A study at Oregon State University found that graduate students who scored above average on the Miller's Analogy Test had lower grades and lower academic success in general than those who scored in the middle of the range, and the higher their MAT scores were, the less successful they were as graduate students. In the US, there are "philosophies" that are unspoken but pervasive in the universities, changing very slowly; for much of the last century, neo-kantianism was the main ideology, that gradually displaced the older platonism. I mentioned this to friends, who found that the secret for getting perfect grades on essays (in different departments) was to express a neo-kantian perspective on the topic.
I think schools, especially universities, everywhere are mainly interested in submissiveness and conformity. Once you realize the dangers involved in dissenting, it's possible to use tricks like your friend's, for self-protection, while using the resources of the university. To learn effectively, it's necessary to question the assumptions behind everything, but few professors like to have their assumptions questioned. Always keeping in mind that "this is what they believe, it isn't necessarily true," will allow you to gradually build up your own view, and to keep your tentativeness or skepticism private, discussing it only with people that you trust.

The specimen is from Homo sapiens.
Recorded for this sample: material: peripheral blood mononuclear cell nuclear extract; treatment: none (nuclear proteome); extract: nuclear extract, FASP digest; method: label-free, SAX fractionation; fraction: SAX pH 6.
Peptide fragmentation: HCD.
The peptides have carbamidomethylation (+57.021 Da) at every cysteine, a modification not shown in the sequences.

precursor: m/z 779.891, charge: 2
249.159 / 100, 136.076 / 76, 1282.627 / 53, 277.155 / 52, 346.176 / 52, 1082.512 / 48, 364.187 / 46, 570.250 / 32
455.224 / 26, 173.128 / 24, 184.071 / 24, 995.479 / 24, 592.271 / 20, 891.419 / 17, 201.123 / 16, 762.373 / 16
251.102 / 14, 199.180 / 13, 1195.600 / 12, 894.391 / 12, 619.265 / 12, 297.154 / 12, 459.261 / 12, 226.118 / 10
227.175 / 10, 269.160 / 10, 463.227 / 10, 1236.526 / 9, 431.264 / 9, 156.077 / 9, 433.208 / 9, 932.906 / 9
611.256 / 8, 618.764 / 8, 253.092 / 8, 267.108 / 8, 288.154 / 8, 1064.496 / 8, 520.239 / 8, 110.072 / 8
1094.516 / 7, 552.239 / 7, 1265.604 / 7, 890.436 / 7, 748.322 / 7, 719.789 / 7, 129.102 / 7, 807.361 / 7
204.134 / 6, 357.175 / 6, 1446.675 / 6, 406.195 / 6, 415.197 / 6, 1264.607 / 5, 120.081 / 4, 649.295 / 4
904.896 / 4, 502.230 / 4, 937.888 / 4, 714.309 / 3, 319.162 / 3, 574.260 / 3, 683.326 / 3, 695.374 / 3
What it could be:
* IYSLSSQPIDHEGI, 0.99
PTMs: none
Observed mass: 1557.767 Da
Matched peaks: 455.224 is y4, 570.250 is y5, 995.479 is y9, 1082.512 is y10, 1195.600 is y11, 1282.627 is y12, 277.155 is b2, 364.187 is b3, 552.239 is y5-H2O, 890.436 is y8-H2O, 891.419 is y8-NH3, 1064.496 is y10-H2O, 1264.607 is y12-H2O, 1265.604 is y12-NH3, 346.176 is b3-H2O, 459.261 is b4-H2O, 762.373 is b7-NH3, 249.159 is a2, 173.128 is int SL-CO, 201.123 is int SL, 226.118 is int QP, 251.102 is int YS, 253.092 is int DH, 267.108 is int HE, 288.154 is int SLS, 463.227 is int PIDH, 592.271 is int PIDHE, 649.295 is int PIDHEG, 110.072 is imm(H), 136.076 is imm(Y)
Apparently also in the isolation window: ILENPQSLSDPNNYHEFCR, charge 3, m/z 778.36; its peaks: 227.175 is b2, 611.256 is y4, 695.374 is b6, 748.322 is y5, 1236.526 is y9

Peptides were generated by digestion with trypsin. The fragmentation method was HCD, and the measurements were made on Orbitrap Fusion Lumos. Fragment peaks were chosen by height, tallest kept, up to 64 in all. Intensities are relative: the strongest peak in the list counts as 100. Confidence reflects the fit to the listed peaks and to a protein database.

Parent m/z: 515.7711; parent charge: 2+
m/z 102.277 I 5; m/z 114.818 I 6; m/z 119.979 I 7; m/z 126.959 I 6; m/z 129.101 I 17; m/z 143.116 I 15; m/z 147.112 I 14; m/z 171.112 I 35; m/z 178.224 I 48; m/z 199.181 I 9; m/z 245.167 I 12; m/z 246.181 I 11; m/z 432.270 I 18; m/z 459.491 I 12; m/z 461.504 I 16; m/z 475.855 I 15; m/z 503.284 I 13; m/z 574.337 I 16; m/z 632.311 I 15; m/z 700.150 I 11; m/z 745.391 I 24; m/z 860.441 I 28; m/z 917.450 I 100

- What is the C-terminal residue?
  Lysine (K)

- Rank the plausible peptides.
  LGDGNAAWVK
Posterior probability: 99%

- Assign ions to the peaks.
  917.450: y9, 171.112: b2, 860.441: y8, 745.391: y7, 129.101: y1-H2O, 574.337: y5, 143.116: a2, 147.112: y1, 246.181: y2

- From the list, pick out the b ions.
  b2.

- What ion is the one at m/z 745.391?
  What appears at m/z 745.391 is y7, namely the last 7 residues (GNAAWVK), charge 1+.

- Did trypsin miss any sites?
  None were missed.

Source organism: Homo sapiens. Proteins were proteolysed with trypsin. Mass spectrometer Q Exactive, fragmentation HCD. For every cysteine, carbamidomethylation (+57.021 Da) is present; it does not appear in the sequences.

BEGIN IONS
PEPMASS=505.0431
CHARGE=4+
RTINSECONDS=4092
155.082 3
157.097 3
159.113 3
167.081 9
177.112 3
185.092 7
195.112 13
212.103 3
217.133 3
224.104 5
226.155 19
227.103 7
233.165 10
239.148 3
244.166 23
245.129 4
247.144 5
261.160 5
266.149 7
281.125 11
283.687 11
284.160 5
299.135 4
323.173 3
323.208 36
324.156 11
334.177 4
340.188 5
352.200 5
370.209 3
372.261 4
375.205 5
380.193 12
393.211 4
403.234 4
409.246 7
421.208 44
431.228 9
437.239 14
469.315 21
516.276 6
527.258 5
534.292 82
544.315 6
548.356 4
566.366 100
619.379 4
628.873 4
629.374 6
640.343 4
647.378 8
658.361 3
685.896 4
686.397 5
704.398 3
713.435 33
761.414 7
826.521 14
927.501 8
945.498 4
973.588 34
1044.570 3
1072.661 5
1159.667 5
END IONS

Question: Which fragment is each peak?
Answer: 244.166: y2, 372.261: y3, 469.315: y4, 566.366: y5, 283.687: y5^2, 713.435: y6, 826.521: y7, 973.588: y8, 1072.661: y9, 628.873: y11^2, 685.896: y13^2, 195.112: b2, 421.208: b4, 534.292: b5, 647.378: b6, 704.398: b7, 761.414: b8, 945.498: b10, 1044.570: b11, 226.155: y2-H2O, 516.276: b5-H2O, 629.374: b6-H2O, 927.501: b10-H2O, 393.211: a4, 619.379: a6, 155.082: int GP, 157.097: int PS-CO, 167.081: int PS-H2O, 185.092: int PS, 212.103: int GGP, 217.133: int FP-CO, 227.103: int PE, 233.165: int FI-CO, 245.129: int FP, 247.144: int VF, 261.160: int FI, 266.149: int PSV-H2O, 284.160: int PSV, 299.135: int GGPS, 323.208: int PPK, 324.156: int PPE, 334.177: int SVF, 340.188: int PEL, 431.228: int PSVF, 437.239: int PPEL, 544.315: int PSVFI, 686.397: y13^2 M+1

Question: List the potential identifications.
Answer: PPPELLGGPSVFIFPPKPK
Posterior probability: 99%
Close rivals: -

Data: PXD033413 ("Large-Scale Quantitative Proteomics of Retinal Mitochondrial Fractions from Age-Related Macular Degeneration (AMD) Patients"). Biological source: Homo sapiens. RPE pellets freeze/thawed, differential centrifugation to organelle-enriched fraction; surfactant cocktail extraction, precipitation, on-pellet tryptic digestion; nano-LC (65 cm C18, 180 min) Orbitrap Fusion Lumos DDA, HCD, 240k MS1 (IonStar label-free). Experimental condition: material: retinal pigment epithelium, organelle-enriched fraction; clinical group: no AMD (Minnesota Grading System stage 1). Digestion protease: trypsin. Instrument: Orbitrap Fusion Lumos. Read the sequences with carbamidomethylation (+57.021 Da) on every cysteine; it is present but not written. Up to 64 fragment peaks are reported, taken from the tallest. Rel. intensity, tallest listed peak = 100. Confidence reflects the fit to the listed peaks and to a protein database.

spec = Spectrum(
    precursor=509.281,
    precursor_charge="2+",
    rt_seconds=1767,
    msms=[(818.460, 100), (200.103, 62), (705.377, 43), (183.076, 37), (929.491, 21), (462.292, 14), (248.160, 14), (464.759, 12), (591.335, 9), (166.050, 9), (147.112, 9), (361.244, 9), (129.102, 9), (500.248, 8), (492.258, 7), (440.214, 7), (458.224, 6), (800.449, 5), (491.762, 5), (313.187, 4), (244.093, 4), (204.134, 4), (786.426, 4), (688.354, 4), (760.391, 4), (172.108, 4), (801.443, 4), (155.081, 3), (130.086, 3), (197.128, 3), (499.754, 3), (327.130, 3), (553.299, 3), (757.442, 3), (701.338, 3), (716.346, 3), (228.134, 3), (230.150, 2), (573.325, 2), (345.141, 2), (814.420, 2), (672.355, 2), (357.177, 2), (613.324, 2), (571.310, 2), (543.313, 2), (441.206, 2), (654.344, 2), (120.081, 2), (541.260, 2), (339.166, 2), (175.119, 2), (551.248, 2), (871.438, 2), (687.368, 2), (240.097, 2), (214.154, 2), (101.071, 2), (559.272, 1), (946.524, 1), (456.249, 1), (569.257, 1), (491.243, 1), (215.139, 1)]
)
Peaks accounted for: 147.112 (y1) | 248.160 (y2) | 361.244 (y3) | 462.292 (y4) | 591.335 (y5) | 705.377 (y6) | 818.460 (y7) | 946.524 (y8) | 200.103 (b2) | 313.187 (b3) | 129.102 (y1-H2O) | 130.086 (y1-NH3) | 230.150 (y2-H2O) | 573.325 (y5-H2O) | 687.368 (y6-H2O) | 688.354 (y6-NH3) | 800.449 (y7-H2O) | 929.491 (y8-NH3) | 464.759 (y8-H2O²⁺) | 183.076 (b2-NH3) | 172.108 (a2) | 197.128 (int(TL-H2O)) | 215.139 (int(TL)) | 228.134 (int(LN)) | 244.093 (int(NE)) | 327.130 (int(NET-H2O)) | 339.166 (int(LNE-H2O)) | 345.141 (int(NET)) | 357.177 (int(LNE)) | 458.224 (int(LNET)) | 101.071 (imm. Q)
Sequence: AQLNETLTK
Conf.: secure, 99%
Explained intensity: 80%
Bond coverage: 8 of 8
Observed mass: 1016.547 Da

In the universities where I have studied or taught, only about 5% of the teachers were really interested in helping the students to learn; it's important to find people like that, if possible.